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The Chinese inroads into space have got strategic circles abuzz with discussions about a possible revival of a Cold War-type competition between the US and the erstwhile Soviet Union.

China has yet again made headlines with a move that goes beyond just sending missions to the Moon or Mars. It has claimed to have launched a satellite that could take high-resolution photos of American cities from space, which can capture even details of a vehicle’s number plate.

According to experts, a Chinese satellite captured photographs of a vast region around a US city in just 42 seconds, crisp enough to recognize a military vehicle on the street and tell what type of weapon it might be carrying.

An international scientific group with outstanding Valencian participation has managed to measure for the first time oscillations in the brightness of a magnetar during its most violent moments. In just a 10th of a second, the magnetar released energy equivalent to that produced by the sun in 100,000 years. The observation was carried out without human intervention, thanks to an artificial intelligence system developed at the Image Processing Laboratory (IPL) of the University of Valencia.

Among , objects that can contain a half-million times the mass of the Earth in a diameter of about 20 kilometers, are magnetars, a small group with the most intense magnetic fields known. These objects, of which only 30 are known, suffer violent eruptions that are still little known due to their unexpected nature and their duration of barely 10ths of a second. Detecting them is a challenge for science and technology.

Over the past 20 years, scientists have wondered if there are high frequency oscillations in the magnetars. The team recently published their study of the of a magnetar in the journal Nature. They measured oscillations in the brightness of the magnetar during its most violent moments. These episodes are a crucial component in understanding giant magnetar eruptions. The work was conducted by six researchers from the University of Valencia and Spanish collaborators.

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It will take about five days to deploy the James Webb Space Telescope’s fragile sunshade in a complex and high-risk procedure.

With hundreds of times more food per acre than regular farms.

Vertical farming is a revolutionary form of agriculture. As its name suggests, it’s a form of agriculture that is specifically designed to facilitate agricultural production inside vertical structures. These farms can be created inside old warehouses, used shipping containers, greenhouses, or other buildings, saving space and energy.

As a more sustainable method of farming, vertical farming tends to require much less energy than regular farming which is estimated to be 95% less water since the used water in farming can be recycled and reused.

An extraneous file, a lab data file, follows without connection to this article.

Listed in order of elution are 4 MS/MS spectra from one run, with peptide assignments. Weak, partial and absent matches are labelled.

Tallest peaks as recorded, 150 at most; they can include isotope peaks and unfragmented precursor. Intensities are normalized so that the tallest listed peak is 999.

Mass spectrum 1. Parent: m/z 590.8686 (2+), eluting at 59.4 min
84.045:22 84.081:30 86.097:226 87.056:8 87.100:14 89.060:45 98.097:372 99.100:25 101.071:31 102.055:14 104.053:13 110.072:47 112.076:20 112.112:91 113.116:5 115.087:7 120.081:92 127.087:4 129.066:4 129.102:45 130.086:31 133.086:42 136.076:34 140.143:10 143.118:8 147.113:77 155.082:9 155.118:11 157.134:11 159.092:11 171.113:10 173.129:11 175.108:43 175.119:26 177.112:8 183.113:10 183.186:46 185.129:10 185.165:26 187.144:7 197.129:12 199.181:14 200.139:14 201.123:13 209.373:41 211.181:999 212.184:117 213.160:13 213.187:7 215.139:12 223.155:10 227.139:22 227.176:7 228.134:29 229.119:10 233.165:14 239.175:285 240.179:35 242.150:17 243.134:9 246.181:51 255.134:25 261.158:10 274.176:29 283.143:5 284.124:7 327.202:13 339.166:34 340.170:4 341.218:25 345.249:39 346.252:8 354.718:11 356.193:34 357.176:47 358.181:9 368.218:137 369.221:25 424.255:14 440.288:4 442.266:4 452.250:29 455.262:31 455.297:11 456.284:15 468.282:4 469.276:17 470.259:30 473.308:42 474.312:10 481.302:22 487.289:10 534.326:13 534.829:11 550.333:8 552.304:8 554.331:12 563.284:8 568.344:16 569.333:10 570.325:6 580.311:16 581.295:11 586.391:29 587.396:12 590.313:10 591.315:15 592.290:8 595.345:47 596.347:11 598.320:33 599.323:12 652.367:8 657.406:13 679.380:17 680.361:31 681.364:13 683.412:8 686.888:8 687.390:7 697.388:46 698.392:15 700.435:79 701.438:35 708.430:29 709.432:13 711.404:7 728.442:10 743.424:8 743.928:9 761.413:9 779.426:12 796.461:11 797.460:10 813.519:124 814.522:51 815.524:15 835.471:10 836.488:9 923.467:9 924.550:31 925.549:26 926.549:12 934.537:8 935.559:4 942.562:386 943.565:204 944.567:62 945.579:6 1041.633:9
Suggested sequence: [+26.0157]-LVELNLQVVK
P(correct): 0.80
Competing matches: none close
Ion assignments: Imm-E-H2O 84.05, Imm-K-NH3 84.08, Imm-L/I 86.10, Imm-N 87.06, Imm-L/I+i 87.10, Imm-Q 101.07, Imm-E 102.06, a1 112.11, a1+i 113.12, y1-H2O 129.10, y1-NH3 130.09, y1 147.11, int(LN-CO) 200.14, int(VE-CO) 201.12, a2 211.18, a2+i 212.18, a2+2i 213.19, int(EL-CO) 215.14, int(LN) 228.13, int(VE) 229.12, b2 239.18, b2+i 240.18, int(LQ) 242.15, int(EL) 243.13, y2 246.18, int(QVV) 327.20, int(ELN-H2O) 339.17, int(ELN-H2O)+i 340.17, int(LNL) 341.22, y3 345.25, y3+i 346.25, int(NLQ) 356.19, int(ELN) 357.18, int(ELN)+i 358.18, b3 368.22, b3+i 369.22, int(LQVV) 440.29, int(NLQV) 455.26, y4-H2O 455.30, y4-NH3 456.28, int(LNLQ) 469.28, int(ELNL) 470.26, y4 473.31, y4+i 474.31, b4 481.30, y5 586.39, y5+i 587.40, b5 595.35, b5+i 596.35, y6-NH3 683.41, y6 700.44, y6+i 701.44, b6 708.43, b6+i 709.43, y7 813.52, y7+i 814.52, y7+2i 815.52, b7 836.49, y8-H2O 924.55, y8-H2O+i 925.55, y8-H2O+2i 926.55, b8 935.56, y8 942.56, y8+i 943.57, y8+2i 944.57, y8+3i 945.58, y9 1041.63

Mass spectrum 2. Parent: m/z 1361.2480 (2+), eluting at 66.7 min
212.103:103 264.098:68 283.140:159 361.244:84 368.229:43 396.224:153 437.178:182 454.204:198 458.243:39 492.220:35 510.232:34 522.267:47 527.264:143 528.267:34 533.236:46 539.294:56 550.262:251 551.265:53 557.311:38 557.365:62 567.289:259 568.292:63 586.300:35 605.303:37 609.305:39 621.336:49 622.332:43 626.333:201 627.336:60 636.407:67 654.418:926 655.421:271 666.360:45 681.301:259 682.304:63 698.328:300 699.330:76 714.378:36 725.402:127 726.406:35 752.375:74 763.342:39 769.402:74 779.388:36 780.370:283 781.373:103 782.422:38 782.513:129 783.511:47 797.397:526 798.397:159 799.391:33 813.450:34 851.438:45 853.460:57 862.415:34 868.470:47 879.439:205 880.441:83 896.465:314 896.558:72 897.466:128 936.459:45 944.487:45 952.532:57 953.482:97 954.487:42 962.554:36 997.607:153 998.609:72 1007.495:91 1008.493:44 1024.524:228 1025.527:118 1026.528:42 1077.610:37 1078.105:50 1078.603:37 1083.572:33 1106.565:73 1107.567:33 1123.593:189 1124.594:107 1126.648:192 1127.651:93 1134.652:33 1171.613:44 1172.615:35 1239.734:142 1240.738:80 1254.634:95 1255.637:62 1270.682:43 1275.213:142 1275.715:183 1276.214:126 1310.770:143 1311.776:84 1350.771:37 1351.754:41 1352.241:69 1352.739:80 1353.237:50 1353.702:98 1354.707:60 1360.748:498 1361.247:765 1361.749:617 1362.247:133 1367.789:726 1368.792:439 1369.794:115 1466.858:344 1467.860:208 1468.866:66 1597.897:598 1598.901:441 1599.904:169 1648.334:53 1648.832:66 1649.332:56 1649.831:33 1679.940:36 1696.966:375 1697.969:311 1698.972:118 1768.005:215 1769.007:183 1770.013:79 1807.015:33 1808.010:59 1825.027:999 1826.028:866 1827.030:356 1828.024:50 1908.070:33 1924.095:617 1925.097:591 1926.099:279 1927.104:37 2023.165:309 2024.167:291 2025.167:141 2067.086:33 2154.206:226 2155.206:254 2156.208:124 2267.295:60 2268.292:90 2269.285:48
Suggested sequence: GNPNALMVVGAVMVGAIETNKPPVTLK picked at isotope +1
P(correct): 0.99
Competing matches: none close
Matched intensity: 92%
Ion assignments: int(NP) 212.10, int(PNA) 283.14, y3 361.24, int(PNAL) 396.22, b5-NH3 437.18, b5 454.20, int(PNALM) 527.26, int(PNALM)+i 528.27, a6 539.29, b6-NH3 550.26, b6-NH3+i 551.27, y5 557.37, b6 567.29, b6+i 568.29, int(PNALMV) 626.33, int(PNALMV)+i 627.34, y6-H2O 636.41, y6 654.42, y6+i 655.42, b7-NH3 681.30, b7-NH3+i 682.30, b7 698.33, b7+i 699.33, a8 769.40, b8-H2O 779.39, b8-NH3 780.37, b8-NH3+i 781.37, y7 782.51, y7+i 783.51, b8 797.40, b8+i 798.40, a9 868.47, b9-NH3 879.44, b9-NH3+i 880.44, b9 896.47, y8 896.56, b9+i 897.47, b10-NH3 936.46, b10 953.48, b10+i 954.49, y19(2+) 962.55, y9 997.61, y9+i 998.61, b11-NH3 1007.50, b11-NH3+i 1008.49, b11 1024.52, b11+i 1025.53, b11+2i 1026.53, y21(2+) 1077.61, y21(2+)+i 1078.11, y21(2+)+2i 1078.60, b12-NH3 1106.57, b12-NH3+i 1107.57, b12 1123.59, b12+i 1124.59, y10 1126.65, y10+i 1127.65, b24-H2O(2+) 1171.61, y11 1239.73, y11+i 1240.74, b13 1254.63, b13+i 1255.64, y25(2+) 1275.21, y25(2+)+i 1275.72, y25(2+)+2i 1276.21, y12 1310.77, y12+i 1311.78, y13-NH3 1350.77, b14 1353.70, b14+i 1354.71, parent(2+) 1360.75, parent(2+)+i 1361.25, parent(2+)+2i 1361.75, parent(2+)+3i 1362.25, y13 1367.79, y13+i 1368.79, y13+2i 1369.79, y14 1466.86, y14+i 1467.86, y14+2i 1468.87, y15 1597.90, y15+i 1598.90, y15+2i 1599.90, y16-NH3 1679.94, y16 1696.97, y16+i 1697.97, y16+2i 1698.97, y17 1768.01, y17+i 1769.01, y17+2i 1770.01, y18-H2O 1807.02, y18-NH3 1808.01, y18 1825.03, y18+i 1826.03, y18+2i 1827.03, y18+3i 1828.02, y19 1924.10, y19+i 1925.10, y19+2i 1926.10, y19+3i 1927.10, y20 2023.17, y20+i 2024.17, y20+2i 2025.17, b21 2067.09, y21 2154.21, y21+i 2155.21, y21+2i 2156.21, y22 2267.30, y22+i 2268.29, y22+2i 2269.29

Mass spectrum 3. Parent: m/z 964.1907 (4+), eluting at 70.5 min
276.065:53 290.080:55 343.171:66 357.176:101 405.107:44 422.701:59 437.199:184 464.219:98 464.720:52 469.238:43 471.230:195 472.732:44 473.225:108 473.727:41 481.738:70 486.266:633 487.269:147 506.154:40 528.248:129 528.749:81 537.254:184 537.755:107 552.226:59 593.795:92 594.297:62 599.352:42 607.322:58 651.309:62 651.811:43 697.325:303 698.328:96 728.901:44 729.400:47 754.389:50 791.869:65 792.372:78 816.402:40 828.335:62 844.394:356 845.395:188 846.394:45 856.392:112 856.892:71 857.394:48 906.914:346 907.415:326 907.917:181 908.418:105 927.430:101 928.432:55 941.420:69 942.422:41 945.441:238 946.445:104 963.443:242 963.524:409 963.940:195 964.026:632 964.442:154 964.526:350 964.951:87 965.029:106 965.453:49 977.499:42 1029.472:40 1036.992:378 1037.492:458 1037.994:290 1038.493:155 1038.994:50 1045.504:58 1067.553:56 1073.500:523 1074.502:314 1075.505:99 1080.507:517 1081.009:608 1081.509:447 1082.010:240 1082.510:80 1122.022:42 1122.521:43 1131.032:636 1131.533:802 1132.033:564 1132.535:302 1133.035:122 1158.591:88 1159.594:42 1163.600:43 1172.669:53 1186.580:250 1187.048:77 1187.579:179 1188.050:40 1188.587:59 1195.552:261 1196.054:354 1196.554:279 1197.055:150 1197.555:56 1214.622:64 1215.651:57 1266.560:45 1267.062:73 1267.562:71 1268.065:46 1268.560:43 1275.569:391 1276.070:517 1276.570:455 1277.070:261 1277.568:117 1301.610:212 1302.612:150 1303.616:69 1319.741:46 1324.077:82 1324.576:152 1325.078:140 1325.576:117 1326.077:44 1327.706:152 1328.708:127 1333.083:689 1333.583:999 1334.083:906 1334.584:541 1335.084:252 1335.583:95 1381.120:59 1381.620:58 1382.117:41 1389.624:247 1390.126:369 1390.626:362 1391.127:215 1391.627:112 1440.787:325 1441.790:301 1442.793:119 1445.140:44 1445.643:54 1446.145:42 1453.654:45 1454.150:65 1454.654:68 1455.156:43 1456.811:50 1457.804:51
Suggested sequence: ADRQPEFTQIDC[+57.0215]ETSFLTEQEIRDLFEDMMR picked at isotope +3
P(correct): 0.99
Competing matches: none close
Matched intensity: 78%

The material that the Hayabusa 2 spacecraft returned from asteroid Ryugu is the most pristine sample we’ve ever gotten our hands on.

Tests at two laboratories show that the dark grains that the Hayabusa 2 spacecraft collected from the carbon-rich near-Earth asteroid 162,173 Ryugu are the most primitive materials known in the solar system.

“In this body you see hydrated materials and signs of organics from very early in the formation of the solar system — that’s exciting!” says Deborah Domingue (Planetary Science Institute), who was not involved in those studies but did earlier analysis of remote sensing data of Ryugu.

All we can say about most of the 4,000+ known exoplanets is that they exist. Their physical characteristics are unknowable with current technology, but a few have given up some secrets. Astronomers using the Hubble Space Telescope have identified a magnetic field around the exoplanet HAT-P-11b. Earth’s magnetic field is essential for our continued existence, and this is the first time we’ve confirmed one around an exoplanet.

Earth and several other objects in our solar system have magnetic fields, a consequence of the way planets and moons interact with the solar wind. On Earth, the magnetosphere deflects damaging radiation, which would otherwise render the surface inhospitable. Fields surrounding exoplanets could serve a similar purpose. There was every reason to think exoplanets could have magnetic fields like the ones we see locally, but this is the first time we’ve been able to confirm that.

Astronomers from the University of Arizona observed the exoplanet HAT-P-11 b across six transits — that’s when the exoplanet passes in front of its host star from our perspective. This is how the HATNet Project discovered HAT-P-11 b in 2009. It was confirmed and further characterized later using radial velocity measurements from the Keck Observatory, which is the other standard method for detecting distant planets. Although, HAT-P-11 b is relatively close in the grand scheme at just 123 light years away.